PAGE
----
I have worked in childcare for the last 16 years and as a director for the most recent seven years. I graduated college with a degree in Education and completed the testing to be a certified teacher. During my studies in school, I learned ways to manage a classroom, how to handle behavior issues, and how to help a child catch up in reading or math. What they don’t teach is how to love all the people you come in contact with.
There are children who can be incredibly hard to handle, teachers that don’t see eye-to-eye with your philosophies, and parents or guardians that don’t want to follow policies. Over the years of working with so many people I have learned that when a person or child is acting unlovable, that is when they need someone to love them unconditionally.
I have had to learn through practice and some hard life lessons afterwards, that a child who is showing out in an unlovable way are craving and needing the most attention, connection, and love because they just moved houses, gained a sibling, or their parents are going through a divorce. A teacher may have underlying hard circumstances in their lives and may just need a listening ear and a warm hug. The parent who is upset or appears to be fighting policies is just having a bad day and needs grace.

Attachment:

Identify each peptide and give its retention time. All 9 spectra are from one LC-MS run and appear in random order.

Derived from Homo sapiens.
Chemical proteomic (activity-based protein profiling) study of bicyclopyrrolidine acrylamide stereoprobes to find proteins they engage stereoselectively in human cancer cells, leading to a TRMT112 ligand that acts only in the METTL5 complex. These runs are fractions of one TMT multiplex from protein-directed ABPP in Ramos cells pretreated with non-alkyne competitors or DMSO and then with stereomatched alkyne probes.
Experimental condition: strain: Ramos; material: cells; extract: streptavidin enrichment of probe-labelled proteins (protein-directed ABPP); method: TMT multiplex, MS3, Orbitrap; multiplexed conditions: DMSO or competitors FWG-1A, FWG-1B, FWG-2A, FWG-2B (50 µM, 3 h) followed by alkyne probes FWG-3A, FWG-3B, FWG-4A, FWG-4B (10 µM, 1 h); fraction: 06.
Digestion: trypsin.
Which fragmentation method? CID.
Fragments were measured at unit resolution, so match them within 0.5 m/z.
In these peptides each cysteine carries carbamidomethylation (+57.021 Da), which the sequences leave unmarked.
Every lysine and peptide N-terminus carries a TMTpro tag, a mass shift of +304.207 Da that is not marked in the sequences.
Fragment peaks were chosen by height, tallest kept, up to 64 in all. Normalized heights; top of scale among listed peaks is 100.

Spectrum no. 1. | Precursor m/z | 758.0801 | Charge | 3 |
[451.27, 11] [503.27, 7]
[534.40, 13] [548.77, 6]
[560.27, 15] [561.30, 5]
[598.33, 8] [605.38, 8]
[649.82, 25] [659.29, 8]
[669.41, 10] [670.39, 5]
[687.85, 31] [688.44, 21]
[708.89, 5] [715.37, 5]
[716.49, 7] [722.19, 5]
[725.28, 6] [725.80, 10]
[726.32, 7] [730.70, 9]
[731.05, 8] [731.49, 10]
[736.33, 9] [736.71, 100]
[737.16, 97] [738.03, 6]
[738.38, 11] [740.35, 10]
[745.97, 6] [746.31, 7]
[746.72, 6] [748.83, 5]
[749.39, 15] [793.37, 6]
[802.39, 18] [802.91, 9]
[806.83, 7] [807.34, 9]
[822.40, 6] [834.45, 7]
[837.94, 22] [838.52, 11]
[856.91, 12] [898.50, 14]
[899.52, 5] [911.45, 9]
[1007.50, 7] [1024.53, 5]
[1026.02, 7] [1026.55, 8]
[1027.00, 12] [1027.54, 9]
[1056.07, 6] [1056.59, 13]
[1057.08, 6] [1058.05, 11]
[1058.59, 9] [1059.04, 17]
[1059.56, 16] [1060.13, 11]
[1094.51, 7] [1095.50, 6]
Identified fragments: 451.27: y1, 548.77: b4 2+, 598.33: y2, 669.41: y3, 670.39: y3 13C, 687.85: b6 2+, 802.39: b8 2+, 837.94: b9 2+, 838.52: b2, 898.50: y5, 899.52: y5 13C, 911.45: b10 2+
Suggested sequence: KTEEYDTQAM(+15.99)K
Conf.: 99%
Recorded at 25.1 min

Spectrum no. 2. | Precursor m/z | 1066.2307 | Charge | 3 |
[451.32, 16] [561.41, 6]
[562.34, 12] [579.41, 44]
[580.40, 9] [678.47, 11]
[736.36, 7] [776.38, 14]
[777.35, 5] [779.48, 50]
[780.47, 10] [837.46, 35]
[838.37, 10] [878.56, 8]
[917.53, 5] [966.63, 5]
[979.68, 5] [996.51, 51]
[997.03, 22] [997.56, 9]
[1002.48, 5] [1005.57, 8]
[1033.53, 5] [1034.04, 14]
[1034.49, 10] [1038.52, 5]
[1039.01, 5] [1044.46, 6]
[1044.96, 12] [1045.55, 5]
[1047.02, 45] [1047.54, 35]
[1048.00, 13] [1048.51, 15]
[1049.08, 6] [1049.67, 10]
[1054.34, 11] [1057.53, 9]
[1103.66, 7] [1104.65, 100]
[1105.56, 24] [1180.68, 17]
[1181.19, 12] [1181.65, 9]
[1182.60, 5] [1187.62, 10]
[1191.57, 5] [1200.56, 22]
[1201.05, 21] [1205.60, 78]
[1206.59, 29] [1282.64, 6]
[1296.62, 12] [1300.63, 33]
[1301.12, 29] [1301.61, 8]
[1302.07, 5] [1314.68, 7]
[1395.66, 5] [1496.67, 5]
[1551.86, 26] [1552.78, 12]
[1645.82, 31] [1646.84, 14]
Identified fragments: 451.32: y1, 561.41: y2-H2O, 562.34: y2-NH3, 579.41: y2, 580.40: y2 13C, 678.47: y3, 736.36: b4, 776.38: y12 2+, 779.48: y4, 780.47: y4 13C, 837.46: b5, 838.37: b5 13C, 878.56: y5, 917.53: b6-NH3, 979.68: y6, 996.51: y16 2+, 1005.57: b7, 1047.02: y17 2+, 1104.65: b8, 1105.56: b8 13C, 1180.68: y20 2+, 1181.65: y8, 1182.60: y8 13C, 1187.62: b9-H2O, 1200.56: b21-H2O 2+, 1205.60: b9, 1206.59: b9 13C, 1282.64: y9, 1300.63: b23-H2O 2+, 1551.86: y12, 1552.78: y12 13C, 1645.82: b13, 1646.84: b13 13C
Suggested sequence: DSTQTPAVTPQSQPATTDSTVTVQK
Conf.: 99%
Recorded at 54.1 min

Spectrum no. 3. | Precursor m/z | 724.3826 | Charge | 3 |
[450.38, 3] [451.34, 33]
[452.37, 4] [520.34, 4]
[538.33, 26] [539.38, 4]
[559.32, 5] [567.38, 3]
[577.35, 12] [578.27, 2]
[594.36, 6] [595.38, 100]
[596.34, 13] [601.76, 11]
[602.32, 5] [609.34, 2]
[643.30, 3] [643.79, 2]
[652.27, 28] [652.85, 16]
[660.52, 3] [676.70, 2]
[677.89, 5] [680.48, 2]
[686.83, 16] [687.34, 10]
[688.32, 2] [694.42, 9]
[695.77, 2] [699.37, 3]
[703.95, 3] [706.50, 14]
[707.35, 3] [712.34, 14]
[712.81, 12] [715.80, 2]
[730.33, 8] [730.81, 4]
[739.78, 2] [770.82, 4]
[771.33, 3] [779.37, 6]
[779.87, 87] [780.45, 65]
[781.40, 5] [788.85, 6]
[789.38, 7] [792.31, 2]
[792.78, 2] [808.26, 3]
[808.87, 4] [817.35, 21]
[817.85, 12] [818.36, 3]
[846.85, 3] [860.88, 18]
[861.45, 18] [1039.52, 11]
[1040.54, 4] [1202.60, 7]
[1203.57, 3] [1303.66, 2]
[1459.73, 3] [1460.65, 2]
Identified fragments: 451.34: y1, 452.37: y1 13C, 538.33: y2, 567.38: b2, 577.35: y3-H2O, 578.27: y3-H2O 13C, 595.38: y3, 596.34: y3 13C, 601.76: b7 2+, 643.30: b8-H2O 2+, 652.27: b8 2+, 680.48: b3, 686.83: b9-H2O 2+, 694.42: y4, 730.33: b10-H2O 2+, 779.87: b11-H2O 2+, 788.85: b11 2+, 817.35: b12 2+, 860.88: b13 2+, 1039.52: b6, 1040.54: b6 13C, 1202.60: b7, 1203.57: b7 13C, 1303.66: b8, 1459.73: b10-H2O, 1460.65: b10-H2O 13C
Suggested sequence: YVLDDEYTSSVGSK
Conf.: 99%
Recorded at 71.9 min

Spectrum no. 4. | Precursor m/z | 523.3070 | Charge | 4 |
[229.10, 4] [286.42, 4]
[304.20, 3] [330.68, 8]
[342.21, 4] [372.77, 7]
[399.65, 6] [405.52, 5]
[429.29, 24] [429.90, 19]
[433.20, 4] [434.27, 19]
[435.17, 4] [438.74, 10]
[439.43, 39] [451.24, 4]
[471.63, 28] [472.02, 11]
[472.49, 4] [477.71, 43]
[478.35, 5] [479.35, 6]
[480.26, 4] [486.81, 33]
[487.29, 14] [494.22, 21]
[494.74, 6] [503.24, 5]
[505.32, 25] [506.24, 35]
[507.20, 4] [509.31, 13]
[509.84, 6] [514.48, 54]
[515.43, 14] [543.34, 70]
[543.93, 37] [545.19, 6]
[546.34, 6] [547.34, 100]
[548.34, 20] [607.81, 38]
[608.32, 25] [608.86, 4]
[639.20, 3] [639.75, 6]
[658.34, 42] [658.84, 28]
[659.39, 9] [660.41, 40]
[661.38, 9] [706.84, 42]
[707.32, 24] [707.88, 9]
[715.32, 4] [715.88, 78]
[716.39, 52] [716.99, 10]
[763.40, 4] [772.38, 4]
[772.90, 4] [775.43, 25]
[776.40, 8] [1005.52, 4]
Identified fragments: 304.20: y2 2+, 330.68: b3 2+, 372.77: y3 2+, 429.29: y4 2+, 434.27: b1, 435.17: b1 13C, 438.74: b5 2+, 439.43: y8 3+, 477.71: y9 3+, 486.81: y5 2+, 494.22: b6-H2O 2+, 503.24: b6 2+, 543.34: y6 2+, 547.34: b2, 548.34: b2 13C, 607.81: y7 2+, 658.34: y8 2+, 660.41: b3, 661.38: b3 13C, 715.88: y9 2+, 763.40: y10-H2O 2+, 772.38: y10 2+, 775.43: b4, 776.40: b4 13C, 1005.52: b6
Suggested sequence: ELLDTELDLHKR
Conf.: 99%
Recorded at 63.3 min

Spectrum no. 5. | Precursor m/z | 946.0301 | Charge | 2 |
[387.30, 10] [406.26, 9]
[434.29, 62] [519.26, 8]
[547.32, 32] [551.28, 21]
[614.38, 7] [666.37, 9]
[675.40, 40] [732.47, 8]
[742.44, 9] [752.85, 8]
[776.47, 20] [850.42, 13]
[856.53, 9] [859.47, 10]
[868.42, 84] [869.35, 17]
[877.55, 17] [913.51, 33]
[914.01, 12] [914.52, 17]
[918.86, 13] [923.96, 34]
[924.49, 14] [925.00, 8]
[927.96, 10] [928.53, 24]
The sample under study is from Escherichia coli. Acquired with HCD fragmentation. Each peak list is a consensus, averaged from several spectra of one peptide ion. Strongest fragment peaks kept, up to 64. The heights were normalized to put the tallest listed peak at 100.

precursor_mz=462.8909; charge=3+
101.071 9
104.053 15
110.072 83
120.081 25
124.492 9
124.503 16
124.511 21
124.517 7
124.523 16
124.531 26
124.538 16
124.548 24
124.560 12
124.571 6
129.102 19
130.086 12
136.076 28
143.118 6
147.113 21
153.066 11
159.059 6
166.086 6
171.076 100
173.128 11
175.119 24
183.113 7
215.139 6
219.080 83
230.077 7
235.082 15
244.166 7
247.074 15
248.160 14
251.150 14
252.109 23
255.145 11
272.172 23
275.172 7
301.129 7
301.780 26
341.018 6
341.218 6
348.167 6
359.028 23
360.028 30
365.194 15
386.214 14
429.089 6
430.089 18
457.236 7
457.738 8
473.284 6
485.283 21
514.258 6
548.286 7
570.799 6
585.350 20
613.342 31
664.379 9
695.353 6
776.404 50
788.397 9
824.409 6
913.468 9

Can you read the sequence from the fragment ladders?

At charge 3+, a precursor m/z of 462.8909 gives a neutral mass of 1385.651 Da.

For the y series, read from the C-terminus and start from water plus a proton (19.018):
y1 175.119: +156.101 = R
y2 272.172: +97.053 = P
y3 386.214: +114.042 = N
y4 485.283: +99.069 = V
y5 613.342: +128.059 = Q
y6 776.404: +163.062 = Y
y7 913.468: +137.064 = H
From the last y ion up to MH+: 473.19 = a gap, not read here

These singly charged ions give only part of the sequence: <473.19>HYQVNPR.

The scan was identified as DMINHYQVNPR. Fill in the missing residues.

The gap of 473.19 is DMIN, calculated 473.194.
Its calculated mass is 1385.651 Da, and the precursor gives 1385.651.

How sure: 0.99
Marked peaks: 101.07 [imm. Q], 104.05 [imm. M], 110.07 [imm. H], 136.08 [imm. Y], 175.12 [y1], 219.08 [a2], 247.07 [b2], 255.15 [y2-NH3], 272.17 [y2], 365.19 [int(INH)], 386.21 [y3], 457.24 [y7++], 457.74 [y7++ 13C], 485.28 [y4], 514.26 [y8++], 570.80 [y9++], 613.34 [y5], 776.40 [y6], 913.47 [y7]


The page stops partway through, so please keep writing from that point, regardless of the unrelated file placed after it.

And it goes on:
While this isn’t always the easiest to put in practice, I find that in the morning while I’m getting ready for the day as I’m spending time listening to God’s word or at night while I’m praying over my own girls that this comes much easier to me, and that God continually gives me opportunities to practice grace. I’m reminded that I’d desire the same grace for those caring for my family, interacting with myself or my husband, and need the same listening ear and warm hug from those working with me.
My seven-year-old daughter Cate is an avid reader, and we love the book But Maybe, Perhaps as a way to reinforce this concept with her to ask questions about why people are behaving the way they are and to always extend grace and love even when it’s hard.
I encourage you today try asking extending grace and loving those who seem hard to love. I promise you will not regret it.
– Mandi Coleman, Director of St. Luke’s Children’s Center